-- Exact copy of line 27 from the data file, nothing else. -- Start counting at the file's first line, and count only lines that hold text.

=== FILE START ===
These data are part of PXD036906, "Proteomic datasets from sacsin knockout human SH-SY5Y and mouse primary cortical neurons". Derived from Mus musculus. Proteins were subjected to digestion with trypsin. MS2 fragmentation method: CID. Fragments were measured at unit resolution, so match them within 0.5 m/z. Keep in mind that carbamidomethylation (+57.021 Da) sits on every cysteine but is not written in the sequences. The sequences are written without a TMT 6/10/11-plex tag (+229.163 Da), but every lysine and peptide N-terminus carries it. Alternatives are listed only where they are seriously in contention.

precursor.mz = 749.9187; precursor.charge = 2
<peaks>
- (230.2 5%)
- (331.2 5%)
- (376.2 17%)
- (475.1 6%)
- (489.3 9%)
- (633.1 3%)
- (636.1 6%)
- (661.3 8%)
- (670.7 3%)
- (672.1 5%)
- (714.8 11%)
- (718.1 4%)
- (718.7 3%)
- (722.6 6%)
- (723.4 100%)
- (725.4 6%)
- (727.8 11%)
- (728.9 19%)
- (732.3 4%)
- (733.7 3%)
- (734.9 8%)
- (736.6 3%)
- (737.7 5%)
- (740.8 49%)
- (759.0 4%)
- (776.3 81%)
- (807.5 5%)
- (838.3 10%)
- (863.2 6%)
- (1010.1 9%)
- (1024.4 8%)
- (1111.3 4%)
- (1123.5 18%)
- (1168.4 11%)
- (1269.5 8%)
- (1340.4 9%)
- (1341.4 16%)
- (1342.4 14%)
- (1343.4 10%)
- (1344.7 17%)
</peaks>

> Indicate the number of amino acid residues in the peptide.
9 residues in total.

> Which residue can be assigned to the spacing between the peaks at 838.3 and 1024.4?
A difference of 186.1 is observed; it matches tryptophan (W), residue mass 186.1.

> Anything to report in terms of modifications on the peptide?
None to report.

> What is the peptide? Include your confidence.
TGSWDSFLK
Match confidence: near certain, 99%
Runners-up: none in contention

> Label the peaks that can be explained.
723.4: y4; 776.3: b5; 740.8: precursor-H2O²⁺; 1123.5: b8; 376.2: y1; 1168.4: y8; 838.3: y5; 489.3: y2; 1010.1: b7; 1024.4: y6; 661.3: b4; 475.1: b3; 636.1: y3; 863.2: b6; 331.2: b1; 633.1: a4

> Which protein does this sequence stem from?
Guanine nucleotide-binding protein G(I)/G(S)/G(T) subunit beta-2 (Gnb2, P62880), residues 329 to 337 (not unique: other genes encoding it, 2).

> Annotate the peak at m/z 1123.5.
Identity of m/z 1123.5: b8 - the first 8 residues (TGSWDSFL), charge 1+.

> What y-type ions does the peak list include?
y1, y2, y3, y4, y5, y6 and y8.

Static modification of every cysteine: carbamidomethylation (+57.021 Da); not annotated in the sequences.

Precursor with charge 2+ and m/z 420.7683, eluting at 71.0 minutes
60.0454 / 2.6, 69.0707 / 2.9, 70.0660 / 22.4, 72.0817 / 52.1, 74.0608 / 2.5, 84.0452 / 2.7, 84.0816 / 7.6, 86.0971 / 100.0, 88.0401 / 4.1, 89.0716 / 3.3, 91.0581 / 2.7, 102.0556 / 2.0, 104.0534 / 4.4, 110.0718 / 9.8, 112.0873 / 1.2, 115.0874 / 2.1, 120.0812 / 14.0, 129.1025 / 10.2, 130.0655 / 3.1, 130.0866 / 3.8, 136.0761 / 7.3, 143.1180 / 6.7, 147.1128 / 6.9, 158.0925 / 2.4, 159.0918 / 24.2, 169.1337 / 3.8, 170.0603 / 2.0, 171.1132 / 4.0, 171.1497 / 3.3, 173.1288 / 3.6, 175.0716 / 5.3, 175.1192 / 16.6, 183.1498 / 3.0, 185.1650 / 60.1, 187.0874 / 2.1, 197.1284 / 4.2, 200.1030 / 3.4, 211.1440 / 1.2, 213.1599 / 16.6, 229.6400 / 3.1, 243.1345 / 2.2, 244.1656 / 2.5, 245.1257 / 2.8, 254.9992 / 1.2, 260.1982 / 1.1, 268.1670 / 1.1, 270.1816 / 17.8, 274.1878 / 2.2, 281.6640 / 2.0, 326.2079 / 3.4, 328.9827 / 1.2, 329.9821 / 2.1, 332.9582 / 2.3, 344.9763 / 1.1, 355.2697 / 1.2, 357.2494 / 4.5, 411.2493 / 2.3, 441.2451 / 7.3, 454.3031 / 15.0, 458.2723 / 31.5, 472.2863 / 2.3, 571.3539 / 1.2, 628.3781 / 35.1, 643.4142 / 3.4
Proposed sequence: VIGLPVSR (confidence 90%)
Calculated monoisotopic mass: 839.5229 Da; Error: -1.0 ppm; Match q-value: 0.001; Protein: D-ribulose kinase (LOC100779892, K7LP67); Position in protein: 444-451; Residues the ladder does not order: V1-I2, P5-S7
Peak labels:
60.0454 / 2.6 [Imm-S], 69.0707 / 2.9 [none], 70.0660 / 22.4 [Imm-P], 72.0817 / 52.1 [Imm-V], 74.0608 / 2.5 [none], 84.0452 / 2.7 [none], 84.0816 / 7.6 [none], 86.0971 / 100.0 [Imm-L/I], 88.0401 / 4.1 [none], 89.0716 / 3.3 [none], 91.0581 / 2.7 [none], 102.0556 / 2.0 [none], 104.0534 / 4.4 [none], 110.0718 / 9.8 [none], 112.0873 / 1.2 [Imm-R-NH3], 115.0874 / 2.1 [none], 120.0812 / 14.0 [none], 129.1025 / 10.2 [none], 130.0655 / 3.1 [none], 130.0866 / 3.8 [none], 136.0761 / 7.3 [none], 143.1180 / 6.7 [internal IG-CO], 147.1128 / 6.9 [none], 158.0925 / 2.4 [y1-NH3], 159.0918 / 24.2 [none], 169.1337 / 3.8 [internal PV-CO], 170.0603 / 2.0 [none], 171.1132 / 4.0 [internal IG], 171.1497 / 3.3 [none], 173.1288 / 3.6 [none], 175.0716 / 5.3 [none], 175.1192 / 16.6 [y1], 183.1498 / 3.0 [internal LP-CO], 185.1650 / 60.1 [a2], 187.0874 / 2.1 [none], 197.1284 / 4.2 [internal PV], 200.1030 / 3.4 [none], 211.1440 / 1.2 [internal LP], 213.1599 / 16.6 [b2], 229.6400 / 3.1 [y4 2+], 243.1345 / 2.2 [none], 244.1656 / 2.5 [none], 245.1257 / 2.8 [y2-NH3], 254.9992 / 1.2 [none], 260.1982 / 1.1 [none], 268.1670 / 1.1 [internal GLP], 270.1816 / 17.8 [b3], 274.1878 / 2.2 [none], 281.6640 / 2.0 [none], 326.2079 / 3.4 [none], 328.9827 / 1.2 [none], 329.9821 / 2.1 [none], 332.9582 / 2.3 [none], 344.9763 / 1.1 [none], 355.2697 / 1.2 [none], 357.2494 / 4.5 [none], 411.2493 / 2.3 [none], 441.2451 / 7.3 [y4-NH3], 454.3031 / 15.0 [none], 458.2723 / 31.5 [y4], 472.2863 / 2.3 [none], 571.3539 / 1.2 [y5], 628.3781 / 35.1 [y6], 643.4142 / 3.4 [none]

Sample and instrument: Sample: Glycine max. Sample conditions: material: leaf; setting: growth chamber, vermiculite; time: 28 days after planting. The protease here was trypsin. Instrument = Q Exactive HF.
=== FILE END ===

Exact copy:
- (740.8 49%)